Carrying on the divine conversation

Summary and reflection on Nicholas Wolterstorff’s 4-part article series entitled: The God Who Speaks

The view that God is speaking as this has been somewhat of a contentious topic among the present theological landscape, in light of this I would like to tender a summary of four articles written by Nicholas Wolterstorff entitled: The God Who Speaks.

Using Augustine’s conversion story Wolterstorff, pushes forward a thesis that the God of the Bible is very much a speaking God[1]. By weaving Scripture with Augustine’s conversion, He argues that God spoke to people as reported in Scripture, he argues: God spoke to Augustine by way of a child’s sing-song; and God spoke by way of Scripture itself; lastly God spoke, above all, in and through Jesus Christ. The God of Scripture the God of Christian experience who spoke in diverse ways and on many occasions to human beings[2].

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Analyze these!

A summary of Grammatical-Structural Relationships from Klein, Bloomberg, and Hubbard’s Introduction to Biblical Interpretation

In this portion of the book the authors’ Klein, Bloomberg and Hubbard’s note the indispensable place of grammatical study in Bible interpretation as Scriptures also finds its place in a copious communication process where the study of grammatical rules that field includes morphology and syntax play a vital role in understanding the written text.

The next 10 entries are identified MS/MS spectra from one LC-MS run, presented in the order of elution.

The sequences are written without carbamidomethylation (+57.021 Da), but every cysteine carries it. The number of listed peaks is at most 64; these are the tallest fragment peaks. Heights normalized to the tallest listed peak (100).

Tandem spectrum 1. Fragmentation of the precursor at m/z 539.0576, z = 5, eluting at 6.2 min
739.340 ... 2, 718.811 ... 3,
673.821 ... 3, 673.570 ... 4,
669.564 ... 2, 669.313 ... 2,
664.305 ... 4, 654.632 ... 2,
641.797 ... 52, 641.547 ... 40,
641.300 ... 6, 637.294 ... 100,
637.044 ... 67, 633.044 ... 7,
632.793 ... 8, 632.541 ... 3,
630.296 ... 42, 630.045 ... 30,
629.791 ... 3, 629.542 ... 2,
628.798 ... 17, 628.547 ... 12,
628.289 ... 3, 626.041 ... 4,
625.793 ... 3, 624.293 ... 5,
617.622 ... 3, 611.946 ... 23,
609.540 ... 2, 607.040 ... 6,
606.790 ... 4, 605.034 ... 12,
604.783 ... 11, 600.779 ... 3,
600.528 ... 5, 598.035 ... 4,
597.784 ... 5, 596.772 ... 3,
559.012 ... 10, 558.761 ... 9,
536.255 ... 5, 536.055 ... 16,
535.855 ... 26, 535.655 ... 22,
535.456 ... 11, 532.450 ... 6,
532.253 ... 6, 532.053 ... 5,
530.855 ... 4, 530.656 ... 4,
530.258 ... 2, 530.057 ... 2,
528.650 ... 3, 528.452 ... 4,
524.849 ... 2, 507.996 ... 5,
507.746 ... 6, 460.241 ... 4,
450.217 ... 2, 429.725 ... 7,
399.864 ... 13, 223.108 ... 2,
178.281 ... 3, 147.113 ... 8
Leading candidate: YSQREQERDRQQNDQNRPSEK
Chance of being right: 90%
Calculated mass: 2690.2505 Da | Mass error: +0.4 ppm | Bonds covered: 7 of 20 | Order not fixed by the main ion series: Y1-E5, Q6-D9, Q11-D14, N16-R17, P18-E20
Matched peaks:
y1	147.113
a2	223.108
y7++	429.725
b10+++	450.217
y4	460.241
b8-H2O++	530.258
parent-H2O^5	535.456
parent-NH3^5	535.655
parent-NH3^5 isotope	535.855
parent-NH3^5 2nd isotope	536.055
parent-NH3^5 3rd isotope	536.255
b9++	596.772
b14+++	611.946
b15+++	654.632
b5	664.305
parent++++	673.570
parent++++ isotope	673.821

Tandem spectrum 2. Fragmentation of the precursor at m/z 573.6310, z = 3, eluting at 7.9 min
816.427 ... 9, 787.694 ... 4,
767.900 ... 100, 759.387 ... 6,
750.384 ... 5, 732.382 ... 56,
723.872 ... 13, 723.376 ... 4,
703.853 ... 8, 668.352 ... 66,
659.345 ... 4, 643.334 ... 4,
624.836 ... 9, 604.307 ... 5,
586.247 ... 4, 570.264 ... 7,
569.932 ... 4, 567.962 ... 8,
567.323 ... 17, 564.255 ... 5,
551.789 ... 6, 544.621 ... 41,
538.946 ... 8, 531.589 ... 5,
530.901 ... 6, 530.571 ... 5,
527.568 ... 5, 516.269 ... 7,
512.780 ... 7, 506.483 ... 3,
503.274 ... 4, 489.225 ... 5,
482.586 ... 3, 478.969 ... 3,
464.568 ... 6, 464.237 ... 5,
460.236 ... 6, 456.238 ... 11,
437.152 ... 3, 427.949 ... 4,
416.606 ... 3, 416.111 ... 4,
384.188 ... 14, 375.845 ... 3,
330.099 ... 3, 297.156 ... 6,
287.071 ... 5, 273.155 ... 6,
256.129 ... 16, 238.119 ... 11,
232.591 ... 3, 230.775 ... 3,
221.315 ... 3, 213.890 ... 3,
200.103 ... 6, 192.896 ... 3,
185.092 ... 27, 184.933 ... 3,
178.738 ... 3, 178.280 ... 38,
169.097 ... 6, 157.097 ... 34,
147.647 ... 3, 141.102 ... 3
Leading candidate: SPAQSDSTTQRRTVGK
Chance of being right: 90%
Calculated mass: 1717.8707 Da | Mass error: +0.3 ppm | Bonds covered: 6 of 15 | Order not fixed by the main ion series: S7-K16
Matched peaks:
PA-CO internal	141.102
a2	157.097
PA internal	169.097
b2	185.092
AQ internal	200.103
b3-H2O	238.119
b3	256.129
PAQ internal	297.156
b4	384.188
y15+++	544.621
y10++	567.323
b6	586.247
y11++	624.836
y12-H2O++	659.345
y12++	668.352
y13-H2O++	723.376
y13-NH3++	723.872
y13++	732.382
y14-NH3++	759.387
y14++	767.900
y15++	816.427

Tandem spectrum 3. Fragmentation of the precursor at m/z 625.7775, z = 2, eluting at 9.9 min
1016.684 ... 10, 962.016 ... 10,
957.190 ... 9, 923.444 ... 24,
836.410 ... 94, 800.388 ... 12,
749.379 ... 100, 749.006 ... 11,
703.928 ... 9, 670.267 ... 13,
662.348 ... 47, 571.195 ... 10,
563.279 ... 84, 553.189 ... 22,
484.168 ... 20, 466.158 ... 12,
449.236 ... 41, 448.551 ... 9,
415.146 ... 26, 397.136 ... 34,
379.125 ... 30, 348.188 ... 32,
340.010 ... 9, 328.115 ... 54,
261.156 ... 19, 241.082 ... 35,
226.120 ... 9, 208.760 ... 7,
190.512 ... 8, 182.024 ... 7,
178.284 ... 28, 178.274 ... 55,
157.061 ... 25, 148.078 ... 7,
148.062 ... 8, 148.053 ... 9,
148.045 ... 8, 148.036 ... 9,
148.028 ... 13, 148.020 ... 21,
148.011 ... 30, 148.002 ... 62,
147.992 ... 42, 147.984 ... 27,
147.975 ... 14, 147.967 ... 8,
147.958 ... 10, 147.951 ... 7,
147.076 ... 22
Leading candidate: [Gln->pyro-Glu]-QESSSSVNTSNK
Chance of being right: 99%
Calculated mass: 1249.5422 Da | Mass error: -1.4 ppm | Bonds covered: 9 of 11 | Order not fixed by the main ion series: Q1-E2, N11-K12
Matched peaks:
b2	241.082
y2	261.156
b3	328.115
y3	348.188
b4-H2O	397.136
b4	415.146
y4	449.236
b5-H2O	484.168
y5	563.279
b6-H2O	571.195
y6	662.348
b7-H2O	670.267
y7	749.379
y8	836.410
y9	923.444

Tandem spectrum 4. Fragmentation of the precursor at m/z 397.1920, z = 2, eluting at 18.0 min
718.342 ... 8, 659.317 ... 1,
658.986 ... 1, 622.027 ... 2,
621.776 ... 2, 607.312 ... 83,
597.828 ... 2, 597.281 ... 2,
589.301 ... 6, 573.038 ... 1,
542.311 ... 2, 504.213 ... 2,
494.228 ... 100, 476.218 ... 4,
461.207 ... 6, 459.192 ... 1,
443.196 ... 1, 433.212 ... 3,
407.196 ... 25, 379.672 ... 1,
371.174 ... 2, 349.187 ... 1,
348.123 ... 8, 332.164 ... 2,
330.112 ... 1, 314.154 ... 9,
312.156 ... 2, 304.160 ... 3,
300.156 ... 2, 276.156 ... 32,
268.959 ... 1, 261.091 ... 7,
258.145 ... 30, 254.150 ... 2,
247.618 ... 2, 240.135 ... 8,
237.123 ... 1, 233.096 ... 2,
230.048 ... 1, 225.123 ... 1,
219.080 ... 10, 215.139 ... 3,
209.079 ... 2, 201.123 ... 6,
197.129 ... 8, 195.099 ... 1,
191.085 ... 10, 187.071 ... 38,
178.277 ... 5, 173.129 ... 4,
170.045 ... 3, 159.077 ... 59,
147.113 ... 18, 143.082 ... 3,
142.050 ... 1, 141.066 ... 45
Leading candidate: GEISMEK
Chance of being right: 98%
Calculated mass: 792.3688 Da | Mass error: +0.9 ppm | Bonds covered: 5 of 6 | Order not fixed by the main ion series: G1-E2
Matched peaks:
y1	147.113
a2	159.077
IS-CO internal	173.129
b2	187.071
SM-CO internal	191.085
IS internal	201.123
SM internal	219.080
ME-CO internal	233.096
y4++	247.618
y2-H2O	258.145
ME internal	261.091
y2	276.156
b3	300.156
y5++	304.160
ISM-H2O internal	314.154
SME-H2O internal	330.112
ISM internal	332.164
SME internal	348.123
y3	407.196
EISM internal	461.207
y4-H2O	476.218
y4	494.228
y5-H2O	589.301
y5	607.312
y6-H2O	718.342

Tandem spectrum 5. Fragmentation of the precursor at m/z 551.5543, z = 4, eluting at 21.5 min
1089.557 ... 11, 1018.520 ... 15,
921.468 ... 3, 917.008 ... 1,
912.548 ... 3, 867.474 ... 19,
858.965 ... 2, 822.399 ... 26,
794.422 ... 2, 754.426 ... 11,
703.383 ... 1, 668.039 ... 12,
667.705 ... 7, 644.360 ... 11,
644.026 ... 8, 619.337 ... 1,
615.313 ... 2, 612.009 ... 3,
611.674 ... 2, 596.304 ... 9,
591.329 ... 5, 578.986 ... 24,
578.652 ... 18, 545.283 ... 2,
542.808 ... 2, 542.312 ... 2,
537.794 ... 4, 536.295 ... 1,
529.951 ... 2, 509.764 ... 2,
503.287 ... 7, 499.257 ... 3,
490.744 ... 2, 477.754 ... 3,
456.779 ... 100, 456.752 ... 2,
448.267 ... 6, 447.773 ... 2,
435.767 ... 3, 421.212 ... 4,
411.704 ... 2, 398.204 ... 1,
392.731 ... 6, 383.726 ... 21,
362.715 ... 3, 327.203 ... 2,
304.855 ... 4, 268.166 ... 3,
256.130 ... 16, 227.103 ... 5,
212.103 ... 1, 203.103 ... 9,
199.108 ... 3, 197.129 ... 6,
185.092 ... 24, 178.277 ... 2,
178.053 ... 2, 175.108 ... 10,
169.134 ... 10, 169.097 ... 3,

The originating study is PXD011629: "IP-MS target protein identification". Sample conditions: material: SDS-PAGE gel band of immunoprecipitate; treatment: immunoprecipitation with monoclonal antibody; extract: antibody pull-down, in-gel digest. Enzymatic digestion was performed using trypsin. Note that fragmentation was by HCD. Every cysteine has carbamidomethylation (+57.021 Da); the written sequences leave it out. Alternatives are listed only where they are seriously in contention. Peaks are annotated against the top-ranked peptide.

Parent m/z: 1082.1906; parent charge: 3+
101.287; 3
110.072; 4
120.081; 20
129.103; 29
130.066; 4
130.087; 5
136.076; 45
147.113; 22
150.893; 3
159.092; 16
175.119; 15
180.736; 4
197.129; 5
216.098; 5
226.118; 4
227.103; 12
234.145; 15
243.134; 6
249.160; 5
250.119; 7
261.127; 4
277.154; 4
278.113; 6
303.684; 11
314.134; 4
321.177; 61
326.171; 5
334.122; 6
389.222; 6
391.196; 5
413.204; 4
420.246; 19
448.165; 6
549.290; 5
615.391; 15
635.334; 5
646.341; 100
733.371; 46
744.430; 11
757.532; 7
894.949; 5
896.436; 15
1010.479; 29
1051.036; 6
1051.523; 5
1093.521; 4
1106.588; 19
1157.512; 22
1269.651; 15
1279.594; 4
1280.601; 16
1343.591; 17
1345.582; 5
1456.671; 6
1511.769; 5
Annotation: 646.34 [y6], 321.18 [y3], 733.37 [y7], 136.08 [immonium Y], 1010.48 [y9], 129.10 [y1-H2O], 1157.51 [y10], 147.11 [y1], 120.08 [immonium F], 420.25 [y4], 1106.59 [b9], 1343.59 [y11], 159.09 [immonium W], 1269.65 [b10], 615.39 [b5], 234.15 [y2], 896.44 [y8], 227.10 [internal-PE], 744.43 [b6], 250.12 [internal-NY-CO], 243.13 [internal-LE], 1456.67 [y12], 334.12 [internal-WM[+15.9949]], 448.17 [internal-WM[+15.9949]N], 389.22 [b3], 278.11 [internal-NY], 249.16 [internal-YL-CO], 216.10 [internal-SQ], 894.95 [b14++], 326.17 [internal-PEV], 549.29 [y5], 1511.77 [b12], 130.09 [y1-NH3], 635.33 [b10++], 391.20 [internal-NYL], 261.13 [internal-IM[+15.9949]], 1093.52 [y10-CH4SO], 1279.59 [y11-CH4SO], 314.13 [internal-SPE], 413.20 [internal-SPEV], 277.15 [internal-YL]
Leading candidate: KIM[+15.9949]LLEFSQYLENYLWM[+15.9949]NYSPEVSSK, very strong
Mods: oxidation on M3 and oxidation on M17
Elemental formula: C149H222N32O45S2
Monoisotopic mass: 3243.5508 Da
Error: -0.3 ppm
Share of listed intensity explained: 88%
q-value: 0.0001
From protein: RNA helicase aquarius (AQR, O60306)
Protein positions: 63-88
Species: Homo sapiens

Looking at it in this light reminds me of this experience during church services where I could no longer count how many times I’ve heard the term: ‘temple of the Holy Spirit’ especially at youth services where the minister would make a call for personal piety in the congregation, via the use of 1 Corinthians 6: 19. However, it is safe to say that as far as being true to Scriptures the such an interpretation falls short of its actual meaning if it were to be looked at in its original context –since the use of the pronoun: ‘you’ in the passage has a very different function in the grammatical structure of its original Greek.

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For the sake of consistency

A summary of Historical-Cultural Background from Klein, Bloomberg, and Hubbard’s Introduction to Biblical Interpretation